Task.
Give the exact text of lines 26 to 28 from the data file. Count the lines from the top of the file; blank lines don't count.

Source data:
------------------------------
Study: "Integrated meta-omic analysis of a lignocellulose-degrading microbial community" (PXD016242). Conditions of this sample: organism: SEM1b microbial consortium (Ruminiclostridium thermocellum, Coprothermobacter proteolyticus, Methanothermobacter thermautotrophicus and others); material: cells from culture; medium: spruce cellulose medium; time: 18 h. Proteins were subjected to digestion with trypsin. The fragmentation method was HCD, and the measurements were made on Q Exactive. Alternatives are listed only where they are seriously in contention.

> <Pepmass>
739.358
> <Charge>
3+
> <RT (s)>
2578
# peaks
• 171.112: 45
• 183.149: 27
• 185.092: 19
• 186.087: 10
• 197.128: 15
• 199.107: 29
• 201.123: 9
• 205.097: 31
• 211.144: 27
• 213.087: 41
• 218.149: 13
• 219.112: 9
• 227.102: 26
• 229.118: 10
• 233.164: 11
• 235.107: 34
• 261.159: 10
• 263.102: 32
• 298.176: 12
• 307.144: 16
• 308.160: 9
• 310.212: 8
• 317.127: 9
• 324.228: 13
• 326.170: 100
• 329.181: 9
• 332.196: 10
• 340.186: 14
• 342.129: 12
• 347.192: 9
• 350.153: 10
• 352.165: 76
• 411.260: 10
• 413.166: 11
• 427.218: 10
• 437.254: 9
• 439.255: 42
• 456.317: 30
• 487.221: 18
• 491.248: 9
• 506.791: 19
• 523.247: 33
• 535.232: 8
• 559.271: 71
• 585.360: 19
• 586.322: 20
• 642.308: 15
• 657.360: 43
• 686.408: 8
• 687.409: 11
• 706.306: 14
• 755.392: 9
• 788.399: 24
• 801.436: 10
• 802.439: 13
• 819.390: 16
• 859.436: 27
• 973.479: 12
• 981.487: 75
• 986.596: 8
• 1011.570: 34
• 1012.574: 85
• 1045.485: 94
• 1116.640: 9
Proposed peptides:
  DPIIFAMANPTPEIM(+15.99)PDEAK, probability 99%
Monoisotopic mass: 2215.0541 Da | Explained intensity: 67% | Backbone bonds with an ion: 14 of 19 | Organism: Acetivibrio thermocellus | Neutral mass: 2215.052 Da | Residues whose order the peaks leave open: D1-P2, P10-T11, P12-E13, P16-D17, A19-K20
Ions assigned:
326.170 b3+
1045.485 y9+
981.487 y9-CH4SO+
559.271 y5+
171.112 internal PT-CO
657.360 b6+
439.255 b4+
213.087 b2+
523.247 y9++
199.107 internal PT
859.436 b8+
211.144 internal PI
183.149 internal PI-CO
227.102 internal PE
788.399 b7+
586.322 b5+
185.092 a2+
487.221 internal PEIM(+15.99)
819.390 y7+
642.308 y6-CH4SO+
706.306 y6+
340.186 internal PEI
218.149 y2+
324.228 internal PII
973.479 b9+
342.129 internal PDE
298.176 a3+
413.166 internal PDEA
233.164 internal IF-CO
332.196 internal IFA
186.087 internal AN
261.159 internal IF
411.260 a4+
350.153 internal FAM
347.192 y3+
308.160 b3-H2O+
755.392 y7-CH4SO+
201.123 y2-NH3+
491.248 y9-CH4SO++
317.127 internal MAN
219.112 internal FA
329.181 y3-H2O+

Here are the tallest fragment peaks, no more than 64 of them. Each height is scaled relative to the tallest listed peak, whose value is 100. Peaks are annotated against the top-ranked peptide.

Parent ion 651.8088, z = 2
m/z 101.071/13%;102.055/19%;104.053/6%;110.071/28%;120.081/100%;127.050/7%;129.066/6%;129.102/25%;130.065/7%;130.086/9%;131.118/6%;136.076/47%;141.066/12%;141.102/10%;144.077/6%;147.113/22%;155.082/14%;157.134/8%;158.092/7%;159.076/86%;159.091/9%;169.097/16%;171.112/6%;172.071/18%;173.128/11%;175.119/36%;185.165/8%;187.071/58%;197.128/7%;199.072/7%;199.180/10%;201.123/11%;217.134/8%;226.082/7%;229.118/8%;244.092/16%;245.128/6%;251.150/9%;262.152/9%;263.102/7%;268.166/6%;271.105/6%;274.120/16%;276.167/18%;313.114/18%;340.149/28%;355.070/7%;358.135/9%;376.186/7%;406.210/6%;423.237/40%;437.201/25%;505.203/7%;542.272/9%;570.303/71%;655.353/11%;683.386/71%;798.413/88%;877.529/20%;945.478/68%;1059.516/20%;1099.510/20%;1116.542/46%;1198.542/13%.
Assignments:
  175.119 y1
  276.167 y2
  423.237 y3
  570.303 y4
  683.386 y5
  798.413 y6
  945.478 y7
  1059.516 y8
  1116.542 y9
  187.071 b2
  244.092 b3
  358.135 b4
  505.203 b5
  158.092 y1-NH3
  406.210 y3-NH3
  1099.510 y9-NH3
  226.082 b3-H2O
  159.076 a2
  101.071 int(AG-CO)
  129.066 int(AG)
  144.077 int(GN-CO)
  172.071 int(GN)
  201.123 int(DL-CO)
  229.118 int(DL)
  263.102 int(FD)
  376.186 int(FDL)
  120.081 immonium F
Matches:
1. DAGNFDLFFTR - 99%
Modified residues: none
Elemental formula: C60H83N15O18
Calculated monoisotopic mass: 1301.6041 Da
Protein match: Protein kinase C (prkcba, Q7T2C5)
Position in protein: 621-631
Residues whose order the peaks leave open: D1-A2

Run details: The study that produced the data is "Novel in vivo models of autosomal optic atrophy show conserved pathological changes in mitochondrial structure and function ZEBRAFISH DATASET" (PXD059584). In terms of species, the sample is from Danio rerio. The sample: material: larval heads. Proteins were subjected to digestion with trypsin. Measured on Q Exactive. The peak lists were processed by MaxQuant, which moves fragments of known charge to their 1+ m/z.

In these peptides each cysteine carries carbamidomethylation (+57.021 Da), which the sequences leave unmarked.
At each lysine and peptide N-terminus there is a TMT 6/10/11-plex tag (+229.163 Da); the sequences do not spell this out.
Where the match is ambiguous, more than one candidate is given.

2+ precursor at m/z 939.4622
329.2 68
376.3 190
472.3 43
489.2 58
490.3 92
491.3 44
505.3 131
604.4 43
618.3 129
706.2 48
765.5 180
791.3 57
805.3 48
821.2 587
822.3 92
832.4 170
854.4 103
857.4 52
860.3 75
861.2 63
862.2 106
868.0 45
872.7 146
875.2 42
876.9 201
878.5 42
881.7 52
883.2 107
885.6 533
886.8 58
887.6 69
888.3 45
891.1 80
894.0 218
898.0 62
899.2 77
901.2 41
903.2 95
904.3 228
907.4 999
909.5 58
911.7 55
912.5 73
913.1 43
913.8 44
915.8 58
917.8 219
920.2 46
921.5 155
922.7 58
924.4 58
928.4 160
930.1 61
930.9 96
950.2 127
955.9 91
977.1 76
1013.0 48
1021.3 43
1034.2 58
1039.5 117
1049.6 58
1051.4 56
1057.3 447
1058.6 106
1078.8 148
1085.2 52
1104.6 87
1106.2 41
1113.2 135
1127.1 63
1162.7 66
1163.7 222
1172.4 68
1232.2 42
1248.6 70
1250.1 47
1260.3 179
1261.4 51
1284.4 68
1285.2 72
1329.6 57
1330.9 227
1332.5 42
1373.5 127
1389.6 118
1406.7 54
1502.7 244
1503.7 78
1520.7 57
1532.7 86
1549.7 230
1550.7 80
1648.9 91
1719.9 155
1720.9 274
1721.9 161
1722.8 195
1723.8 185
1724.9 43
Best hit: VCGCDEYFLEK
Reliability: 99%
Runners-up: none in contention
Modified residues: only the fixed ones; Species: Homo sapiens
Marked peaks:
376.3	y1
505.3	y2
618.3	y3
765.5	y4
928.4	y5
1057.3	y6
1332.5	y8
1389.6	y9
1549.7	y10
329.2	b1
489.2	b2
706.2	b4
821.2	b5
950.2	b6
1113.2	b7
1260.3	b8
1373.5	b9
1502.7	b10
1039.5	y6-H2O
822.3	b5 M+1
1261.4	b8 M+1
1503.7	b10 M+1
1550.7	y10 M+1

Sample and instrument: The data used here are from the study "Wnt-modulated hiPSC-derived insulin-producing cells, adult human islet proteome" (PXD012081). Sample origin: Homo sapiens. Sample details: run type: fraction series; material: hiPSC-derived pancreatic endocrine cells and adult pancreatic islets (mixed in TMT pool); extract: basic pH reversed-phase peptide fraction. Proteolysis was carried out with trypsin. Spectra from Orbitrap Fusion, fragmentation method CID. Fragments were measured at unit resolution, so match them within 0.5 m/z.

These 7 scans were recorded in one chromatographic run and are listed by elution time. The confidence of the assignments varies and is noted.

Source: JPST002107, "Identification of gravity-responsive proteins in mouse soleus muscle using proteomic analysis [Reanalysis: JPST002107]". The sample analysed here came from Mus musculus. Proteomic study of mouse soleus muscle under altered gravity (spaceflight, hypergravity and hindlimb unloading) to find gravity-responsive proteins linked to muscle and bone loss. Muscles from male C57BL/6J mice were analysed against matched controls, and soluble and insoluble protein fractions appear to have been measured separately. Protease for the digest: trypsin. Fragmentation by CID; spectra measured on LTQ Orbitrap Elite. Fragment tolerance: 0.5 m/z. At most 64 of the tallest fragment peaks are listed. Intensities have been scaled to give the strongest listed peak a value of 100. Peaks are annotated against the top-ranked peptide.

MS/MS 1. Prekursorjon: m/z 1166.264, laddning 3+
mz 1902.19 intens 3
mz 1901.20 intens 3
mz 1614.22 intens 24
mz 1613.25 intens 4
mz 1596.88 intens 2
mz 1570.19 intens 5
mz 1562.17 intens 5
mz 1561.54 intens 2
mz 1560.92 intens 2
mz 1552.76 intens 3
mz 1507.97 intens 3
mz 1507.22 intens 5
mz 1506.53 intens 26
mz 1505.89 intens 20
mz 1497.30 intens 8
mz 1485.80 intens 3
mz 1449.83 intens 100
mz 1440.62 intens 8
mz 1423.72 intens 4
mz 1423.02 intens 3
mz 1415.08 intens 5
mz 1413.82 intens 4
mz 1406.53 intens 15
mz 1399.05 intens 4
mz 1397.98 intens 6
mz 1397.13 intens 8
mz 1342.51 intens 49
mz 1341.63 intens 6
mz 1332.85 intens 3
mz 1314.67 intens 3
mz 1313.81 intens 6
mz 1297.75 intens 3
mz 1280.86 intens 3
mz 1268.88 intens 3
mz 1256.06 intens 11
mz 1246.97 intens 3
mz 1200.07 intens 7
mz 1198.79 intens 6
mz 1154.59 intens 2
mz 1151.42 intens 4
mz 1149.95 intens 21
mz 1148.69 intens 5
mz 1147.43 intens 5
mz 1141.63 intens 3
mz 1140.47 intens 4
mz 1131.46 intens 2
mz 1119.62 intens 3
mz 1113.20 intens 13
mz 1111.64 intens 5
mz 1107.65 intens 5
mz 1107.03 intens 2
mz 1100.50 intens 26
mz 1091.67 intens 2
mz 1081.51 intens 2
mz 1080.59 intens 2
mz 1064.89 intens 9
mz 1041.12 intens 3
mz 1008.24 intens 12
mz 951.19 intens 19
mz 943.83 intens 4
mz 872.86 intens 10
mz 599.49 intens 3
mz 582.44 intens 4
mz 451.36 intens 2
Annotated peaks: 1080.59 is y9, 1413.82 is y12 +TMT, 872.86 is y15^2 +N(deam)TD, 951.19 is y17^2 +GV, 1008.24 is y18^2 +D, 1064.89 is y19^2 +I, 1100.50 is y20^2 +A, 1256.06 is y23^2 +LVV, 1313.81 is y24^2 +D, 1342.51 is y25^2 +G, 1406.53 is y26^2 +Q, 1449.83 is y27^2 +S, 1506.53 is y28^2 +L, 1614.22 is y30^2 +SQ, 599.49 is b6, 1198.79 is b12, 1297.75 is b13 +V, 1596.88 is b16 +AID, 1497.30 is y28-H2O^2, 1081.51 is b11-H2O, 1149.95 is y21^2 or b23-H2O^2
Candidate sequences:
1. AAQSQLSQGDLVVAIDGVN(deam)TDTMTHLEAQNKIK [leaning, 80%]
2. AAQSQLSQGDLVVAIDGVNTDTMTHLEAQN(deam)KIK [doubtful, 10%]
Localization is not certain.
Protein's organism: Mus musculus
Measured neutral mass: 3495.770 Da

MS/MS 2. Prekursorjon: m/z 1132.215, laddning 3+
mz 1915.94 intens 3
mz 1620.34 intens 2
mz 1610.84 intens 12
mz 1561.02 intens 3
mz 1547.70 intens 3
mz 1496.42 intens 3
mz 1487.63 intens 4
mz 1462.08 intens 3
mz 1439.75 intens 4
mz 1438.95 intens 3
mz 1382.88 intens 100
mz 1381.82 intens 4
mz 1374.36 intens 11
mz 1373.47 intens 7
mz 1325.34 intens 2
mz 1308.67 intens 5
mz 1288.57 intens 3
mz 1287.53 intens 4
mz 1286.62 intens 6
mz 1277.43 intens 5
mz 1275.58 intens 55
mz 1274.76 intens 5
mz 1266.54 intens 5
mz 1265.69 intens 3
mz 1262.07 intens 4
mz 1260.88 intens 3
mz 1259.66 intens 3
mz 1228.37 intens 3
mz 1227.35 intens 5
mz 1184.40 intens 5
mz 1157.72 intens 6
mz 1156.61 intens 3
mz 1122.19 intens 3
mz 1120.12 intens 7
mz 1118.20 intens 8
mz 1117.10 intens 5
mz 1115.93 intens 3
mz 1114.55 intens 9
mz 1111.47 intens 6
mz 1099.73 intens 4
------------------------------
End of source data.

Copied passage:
• 263.102: 32
• 298.176: 12
• 307.144: 16